> I would also say it depends on keeping the manure piles under control in the pasture too. I have read that report. It is only one report and their limited opinion. I think it is a waste of money to buy dewormers at 15.00 a pop and not know what worm you are fighting. None of the wormer get rid 100%. They only bring it down below the magic number of being safe. You do need to do a fecal test on all of them. Heart worm is different, that you need to worm for on its own. But the 6 week rotation is for the birds or Manufacture's pockets. I received a young horse riddled with every kind of worm. He was 6. Worms were coming out in fecal. I did a Fecal test then Panacure blast (5 days). Then put him on DE. Next year.Nothing when I did the fecal test. This year nothing on the fecal test. He has not been wormed for the 2 years, but I made sure I picked up every ones poop! The De kills the eggs in the gut and makes their system a hostile environment to live on due to it's sharp edges.� I do not recommend most wormers other than Panacure on the market, They have bad or evil drug that make the worm resistant and play havoc with the environment. I almost lost a dog giving Quest when it first came out. I hate bring this up but would you eat your horse if it was riddled with wormers? How would you know? The label says don't consume the animal if� using their product.
                    >
                    > Barb
                    >
                  • infinityacresva
                    Those of you that are using DE: are you giving free choice or dosing? How often? Do you use topically as well? Laura
                    Message 9 of 17 , Mar 21, 2013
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                      Those of you that are using DE: are you giving free choice or dosing? How often? Do you use topically as well?

                      Laura
                    • tamara dirrim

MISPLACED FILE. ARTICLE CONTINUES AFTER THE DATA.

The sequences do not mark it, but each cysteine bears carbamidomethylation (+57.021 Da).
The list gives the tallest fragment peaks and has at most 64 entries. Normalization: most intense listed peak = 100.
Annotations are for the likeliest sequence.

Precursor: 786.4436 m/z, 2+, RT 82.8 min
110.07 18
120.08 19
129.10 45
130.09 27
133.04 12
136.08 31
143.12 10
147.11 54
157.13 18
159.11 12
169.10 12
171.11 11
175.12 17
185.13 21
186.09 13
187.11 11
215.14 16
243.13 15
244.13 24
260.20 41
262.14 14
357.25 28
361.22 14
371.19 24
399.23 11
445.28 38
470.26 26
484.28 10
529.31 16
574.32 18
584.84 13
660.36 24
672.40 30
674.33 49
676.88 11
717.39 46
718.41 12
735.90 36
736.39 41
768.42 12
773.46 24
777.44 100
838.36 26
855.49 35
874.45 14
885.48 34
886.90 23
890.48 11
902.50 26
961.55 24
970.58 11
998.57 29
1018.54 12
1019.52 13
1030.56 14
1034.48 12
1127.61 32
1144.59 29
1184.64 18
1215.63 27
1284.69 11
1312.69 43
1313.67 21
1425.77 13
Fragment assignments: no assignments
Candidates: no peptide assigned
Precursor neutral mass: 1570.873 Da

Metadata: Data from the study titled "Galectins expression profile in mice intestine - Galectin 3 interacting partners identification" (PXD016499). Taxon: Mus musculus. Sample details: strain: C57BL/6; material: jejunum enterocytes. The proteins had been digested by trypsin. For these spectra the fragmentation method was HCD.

Wow, Thanks to everyone for posting on this. This is why I wanted to question the useage of D.E. I have read some on the internet, and talked to this friend
                      Message 10 of 17 , Mar 21, 2013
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                        Wow, Thanks to everyone for posting on this.

                        This is why I wanted to question the useage of D.E. I have read some on the internet, and talked to this friend of mine about it. I didn't feel I had enough information on it to decide one way or the other. I try to keep up with the information on the regular chemical dewormers, and had heard that you could go to just a couple of wormings a year. Is there an article that shows currently the best dewormers and when to use them?

                        I currently have 12 horses, and only a 2 year old that gets grain at this time. Everyone else it out in pasture situations with round bales of hay. So a daily or twice daily feeding of anything wouldn't really work for my situation.
                        I know after reading these post that I have some more researching and
                        learning to do, to see if I can change how often I deworm my heard, as that would help with expense. I have a closed farm, in that I don't have many outside horses that come into contact with mine, and that is usually controlled when they do come onto the farm.

                        Thanks so much for the information, and if you know of any other articles, please share them and I will continue my research and learning.
                        Tam
                        Owner and breeder.
                        Indiana
                      • susan price
                        i have a free choice bin in each pasture and paddock.  I do feed 2xday on those getting grained. sue in il ________________________________ From:
                        Message 11 of 17 , Mar 21, 2013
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                          i have a free choice bin in each pasture and paddock.  I do feed 2xday on those getting grained. sue in il

                          From: infinityacresva <infinityacresva@...>
                          To: equineveterinarymedicine@yahoogroups.com
                          Sent: Thursday, March 21, 2013 6:59 AM
                          Subject: Re: [equineveterinarymedicine] Diatomaceous Earth and worming horses.

                          Those of you that are using DE: are you giving free choice or dosing? How often? Do you use topically as well?

                          Laura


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                        • Barbara Blizzard
                          There was only one wormer for tapeworms that my Vet wanted me to use. EquiMax gold (?)   Barb Blizzard ____
                          Message 12 of 17 , Mar 21, 2013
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                            There was only one wormer for tapeworms that my Vet wanted me to use. EquiMax gold (?)


                             
                            Barb Blizzard